Those people who are new to the real estate closing process in New York may not be aware that the amount delivered by the purchaser at closing is not as simple as the amount of the downpayment as subtracted from the purchase price. Adjustments are to be made for real estate taxes, vendors serving the property, and potentially remediating a seller-caused situation. Our real estate attorneys are experienced in making such calculations and in delivering the information to the parties in a timely fashion in order to prepare for closing.
The first adjustment to be made involves a credit to the purchaser for the amount of the downpayment. Another common adjustment is a $500.00 credit to the purchaser for the property disclosure statement. New York State law mandates that a seller complete a detailed questionnaire and deliver same to the purchaser. In the absence of the completion of such questionnaire, the purchaser is given a credit of $500.00 against the purchase price at closing. Certain sellers, such as estates, are exempt from the requirement to deliver a property disclosure statement and are not required to apply a credit at closing. Interestingly enough, it has become the custom for sellers to complete the disclosure questionnaire in upstate New York, while most sellers in the downstate area served by this firm typically do not produce such a statement. Our attorneys advise sellers concerning whether they should deliver such a disclosure in their specific situation.
Real estate taxes are another common source of adjustments between the parties to a transaction. In Westchester County, New York, the area in which our firm is located, there are two or three different types of real estate taxes, all of which cover different periods of time in the calendar year. For instance, County taxes cover the calendar year, January 1-December 31. School taxes cover the dates July 1-June 30. In those jurisdictions subject to Village taxes, the year is calculated from June 1-May 31. Even though the various real estate taxes cover particular periods of time, the taxes are not necessarily due on these specific dates. County taxes are due on April 1, with penalty for late payment being applied on April 30.
When calculating closing adjustments pertaining to real estate taxes, it is determined whether the seller has paid the applicable taxes. Calculations are undertaken to figure the amount of taxes per day, known as per diem. For instance, if the County Tax is $3,650 and given that there are 365 days in a year, the per diem amount is $10. If the tax is paid by the seller through December 31 and the closing is held on December 1, the purchaser will owe the seller for 31 days of December at the rate of $10 per day, or $310. Most contracts provide that purchasers are responsible for the charges on midnight of the day of the closing. If the closing is held on December 1, then the purchaser pays taxes starting on that day.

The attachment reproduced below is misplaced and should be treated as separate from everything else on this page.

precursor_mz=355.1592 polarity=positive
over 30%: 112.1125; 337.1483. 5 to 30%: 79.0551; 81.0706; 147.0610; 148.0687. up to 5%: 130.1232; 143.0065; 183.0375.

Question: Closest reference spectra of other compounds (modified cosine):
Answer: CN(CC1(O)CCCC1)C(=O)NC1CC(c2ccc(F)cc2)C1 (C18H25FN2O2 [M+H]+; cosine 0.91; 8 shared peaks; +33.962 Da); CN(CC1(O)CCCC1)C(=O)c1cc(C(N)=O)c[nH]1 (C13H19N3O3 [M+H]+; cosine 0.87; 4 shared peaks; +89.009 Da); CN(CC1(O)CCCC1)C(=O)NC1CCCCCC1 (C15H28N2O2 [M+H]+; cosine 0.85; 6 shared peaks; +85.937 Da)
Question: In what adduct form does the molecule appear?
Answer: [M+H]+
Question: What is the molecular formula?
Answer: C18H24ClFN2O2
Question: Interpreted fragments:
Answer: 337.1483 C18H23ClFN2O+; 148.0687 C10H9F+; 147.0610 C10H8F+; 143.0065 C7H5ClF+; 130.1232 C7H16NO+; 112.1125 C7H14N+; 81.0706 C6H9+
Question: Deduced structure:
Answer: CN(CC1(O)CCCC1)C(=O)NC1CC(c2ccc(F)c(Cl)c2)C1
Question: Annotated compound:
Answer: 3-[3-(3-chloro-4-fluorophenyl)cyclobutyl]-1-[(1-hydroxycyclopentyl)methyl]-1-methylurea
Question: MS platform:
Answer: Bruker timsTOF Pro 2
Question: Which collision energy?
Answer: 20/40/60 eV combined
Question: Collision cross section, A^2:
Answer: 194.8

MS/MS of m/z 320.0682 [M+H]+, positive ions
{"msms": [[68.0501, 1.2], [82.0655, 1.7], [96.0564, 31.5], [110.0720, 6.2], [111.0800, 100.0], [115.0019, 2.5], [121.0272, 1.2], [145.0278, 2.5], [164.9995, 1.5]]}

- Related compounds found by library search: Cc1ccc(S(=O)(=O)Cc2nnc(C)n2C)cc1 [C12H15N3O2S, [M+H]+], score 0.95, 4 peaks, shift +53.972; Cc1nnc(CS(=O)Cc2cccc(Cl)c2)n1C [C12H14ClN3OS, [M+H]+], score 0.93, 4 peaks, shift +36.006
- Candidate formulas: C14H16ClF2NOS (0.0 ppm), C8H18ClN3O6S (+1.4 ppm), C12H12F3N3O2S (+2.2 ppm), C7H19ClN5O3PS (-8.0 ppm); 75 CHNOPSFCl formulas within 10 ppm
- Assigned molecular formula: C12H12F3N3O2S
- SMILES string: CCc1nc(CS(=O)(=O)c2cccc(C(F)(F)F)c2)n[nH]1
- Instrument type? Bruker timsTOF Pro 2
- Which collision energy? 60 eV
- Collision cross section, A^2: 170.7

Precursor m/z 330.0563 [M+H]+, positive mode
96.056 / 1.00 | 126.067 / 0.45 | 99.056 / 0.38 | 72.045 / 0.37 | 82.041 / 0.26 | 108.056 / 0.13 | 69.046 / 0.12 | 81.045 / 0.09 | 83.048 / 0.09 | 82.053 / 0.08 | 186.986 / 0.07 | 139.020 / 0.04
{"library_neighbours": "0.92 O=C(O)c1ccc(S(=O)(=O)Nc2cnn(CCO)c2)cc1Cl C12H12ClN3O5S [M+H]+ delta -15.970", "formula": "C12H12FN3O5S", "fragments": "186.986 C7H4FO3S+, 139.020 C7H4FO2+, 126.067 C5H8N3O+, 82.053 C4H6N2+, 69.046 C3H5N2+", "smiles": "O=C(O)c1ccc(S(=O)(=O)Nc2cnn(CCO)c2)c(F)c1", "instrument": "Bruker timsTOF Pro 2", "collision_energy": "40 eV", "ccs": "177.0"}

Other common adjustments are for maintenance in a cooperative or common charges in a condominium. Similar to the calculations for real estate taxes, the questions are whether the seller paid for periods of time after the closing and the calculation of the per diem amount.
Fuel oil is another common adjustment to be made. In a home with fuel oil, the vendor reads the number of gallons in the tank and assigns a price per gallon. The purchaser then compensates the seller for such total amount.
There could be specific provisions in the contract which give rise to the need to make additional adjustments. Perhaps the purchaser is going to be credited at closing for the anticipated amount of the cost to replace the roof after closing. Closing cost concessions are another potential adjustment. For instance, the negotiated purchase price is $180,000. The purchaser wants to apply for a loan corresponding to a $200,000 purchase price in order to have additional funds for renovation. The contract will specify that the purchase price is $200,000 with a $20,000 seller’s concession and that the purchaser will pay the broker’s commission and transfer taxes corresponding to the amount of the $20,000 seller’s concession. Such calculations are included in the closing adjustments.
Adjustments may need to be made that are not necessarily anticipated. Typically this type of adjustment is caused by the seller. For example, a seller was required in the contract to make a particular repair before closing and failed to do so. The purchaser’s attorney will negotiate appropriate compensation. Those sellers who do not anticipate all that is required to declutter a house prior to closing may leave such a volume of personal property that a dumpster is needed and the purchaser may seek compensation for the cost of labor required to remove the seller’s items. The purchaser’s attorney will negotiate an amount that properly compensates the purchaser in this event.
While all of these potential adjustments may seem complicated, our attorneys take pride in being proficient in these calculations, readily explaining all of the details to our clients. We look forward to representing purchasers and sellers with respect to the issues raised in this post.